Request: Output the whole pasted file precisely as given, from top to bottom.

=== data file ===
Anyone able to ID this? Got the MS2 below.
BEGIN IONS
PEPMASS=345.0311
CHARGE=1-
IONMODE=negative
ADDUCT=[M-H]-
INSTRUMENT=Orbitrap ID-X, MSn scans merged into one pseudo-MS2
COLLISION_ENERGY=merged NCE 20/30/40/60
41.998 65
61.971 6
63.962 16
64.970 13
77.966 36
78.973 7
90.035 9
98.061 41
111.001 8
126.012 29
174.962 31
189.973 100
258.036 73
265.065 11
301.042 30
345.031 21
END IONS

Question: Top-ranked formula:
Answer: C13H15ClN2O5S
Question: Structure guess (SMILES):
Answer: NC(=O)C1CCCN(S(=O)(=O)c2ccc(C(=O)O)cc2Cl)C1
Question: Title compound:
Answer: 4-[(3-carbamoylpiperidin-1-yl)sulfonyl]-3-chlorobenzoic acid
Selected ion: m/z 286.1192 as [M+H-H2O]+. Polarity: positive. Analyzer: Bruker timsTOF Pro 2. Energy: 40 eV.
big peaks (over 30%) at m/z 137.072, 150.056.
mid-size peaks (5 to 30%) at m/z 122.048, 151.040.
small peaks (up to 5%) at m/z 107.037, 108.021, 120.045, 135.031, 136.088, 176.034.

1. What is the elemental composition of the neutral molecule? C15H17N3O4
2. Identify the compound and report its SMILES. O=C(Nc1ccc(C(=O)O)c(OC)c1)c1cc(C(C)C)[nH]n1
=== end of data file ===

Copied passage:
Anyone able to ID this? Got the MS2 below.
BEGIN IONS
PEPMASS=345.0311
CHARGE=1-
IONMODE=negative
ADDUCT=[M-H]-
INSTRUMENT=Orbitrap ID-X, MSn scans merged into one pseudo-MS2
COLLISION_ENERGY=merged NCE 20/30/40/60
41.998 65
61.971 6
63.962 16
64.970 13
77.966 36
78.973 7
90.035 9
98.061 41
111.001 8
126.012 29
174.962 31
189.973 100
258.036 73
265.065 11
301.042 30
345.031 21
END IONS

Question: Top-ranked formula:
Answer: C13H15ClN2O5S
Question: Structure guess (SMILES):
Answer: NC(=O)C1CCCN(S(=O)(=O)c2ccc(C(=O)O)cc2Cl)C1
Question: Title compound:
Answer: 4-[(3-carbamoylpiperidin-1-yl)sulfonyl]-3-chlorobenzoic acid
Selected ion: m/z 286.1192 as [M+H-H2O]+. Polarity: positive. Analyzer: Bruker timsTOF Pro 2. Energy: 40 eV.
big peaks (over 30%) at m/z 137.072, 150.056.
mid-size peaks (5 to 30%) at m/z 122.048, 151.040.
small peaks (up to 5%) at m/z 107.037, 108.021, 120.045, 135.031, 136.088, 176.034.

1. What is the elemental composition of the neutral molecule? C15H17N3O4
2. Identify the compound and report its SMILES. O=C(Nc1ccc(C(=O)O)c(OC)c1)c1cc(C(C)C)[nH]n1